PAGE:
More than one special relationship

I went to a seminar on New Zealand agriculture at New Zealand House in London last week. Interestingly, the company and country representatives positioned themselves as people who know what to do when your system of supports gets pulled out from under you. The New Zealand government eliminated farming subsidies in the 1980s. It also did not help that the UK, which had previously offered guaranteed access to New Zealand, joined the European Economic Area in 1973 to the detriment of the New Zealand export market. In some ways, this meeting is as if your ex-boyfriend shows up as your marriage breaks down.

Nevertheless, this is the help they are offering the UK, as it transitions from the European Union. Basically, we know what you’re going through, because we’ve been there, the assembled said. And farming efficiency is the way forward. As the AHDB says in its report, “The ability of New Zealand agriculture to establish a longer-term recovery was driven by an increased focus on economising and through promotion and application of efficient farming methods.”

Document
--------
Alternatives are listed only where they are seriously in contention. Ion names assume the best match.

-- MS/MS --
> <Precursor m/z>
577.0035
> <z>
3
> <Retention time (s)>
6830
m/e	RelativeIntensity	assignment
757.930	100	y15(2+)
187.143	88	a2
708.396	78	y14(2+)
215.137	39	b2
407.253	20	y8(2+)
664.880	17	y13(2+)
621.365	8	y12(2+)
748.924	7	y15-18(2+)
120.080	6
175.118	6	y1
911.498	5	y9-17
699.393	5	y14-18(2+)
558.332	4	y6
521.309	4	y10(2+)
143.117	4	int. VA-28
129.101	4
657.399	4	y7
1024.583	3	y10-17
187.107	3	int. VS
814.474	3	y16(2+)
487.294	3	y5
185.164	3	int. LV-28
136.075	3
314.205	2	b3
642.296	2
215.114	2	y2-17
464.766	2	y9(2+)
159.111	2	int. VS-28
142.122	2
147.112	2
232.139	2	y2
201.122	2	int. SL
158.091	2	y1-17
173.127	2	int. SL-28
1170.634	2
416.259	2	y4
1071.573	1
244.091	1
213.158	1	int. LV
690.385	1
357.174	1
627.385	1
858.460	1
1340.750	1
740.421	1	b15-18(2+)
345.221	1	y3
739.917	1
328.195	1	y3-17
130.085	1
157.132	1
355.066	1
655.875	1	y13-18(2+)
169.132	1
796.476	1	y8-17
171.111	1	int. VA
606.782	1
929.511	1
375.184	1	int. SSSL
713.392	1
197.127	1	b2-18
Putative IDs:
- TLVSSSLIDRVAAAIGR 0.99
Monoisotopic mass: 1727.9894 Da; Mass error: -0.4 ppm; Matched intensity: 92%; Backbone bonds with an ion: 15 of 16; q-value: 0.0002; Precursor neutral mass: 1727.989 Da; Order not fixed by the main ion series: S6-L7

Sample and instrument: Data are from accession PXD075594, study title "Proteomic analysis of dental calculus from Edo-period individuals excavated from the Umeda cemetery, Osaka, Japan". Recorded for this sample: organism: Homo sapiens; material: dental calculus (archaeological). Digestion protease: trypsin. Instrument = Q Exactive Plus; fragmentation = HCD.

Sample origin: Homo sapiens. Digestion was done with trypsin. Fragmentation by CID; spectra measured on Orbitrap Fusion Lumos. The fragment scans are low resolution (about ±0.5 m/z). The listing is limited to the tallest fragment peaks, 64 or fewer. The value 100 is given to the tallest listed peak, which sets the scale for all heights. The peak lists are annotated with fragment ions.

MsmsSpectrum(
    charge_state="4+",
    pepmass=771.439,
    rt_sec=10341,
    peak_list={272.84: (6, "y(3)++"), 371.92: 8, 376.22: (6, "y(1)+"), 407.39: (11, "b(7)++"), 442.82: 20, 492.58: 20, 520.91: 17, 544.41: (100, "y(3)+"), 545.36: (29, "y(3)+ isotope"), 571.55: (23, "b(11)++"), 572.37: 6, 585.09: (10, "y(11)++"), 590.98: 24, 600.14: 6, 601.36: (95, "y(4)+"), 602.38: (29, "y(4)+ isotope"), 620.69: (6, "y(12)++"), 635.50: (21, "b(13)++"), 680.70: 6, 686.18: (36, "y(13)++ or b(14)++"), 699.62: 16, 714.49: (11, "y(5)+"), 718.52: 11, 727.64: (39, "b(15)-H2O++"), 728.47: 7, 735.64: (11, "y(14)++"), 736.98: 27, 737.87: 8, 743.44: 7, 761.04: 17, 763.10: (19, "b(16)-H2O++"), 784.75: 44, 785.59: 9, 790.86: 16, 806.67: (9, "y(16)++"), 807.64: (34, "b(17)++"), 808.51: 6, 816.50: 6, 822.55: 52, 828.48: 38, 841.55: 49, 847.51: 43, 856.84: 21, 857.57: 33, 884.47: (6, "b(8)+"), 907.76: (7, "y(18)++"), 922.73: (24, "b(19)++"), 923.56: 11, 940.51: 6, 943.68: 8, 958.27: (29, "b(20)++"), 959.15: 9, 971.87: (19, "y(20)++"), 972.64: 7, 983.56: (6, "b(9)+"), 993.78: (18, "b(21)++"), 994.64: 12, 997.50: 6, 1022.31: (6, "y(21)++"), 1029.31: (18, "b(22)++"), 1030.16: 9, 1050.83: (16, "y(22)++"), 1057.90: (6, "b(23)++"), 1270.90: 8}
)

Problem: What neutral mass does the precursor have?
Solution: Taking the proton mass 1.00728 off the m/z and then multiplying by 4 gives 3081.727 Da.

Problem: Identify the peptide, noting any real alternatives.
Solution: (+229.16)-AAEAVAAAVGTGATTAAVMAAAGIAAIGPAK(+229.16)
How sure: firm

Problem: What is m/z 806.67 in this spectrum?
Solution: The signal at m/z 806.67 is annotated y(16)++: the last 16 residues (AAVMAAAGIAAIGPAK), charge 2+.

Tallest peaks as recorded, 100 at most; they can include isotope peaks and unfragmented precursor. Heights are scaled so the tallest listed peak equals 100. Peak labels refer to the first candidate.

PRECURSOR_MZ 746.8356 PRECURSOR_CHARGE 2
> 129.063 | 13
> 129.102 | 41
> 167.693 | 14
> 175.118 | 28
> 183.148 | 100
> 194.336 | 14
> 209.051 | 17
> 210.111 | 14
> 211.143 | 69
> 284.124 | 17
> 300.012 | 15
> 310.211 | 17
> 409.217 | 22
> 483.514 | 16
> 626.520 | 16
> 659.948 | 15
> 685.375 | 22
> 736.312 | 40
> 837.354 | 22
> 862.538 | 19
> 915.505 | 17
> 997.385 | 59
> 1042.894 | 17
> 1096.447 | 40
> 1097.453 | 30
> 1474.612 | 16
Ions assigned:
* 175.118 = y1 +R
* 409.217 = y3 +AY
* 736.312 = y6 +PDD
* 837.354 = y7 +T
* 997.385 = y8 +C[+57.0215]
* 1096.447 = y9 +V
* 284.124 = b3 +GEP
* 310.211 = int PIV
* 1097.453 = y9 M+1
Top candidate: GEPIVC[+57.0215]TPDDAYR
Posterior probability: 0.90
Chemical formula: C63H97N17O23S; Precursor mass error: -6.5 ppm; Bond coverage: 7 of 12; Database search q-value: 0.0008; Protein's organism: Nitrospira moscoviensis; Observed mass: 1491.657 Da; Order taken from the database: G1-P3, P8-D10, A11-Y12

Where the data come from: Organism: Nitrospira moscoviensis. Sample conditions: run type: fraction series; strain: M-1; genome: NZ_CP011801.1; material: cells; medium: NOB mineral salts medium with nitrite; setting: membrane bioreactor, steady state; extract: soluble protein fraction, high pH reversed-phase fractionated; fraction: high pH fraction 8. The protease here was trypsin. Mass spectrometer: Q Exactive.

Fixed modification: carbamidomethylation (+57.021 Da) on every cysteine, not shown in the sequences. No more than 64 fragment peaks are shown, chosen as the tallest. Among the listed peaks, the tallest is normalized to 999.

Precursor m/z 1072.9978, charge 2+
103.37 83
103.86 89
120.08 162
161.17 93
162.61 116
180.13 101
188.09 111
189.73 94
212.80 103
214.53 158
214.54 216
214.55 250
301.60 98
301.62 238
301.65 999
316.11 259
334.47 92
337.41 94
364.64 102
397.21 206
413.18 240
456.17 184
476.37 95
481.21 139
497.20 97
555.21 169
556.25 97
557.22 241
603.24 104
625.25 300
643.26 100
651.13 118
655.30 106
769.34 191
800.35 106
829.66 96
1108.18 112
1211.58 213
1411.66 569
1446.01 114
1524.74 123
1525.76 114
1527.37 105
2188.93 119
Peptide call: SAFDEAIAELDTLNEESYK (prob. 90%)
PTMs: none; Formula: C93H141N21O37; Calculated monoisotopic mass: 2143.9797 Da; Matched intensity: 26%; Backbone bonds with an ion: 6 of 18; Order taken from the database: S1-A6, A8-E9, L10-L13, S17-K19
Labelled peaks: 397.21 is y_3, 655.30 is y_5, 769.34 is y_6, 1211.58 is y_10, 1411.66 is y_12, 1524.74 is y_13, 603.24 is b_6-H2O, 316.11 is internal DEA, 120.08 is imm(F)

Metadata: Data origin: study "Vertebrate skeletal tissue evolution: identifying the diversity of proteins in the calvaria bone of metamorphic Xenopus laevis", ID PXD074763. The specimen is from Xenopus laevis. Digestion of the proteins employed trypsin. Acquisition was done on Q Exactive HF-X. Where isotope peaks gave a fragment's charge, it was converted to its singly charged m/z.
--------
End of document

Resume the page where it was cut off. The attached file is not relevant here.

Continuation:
Another interesting note was in response to a question about the current UK lack of rainfall. A speaker replied that you don’t make money in a drought, but instead it’s about preserving capital and making efficiencies.

So, as the New Zealanders seek to enhance what they see as a “special relationship” with the UK, I think it would be helpful to accept their help. Basically, the Kiwis have seen the show and bought the t-shirt, when it comes to free markets and even to droughts. And on a journey where the outcome is uncertain and the way forward is not yet visible, it is good to have a friend who can tell you how they did it and what helped.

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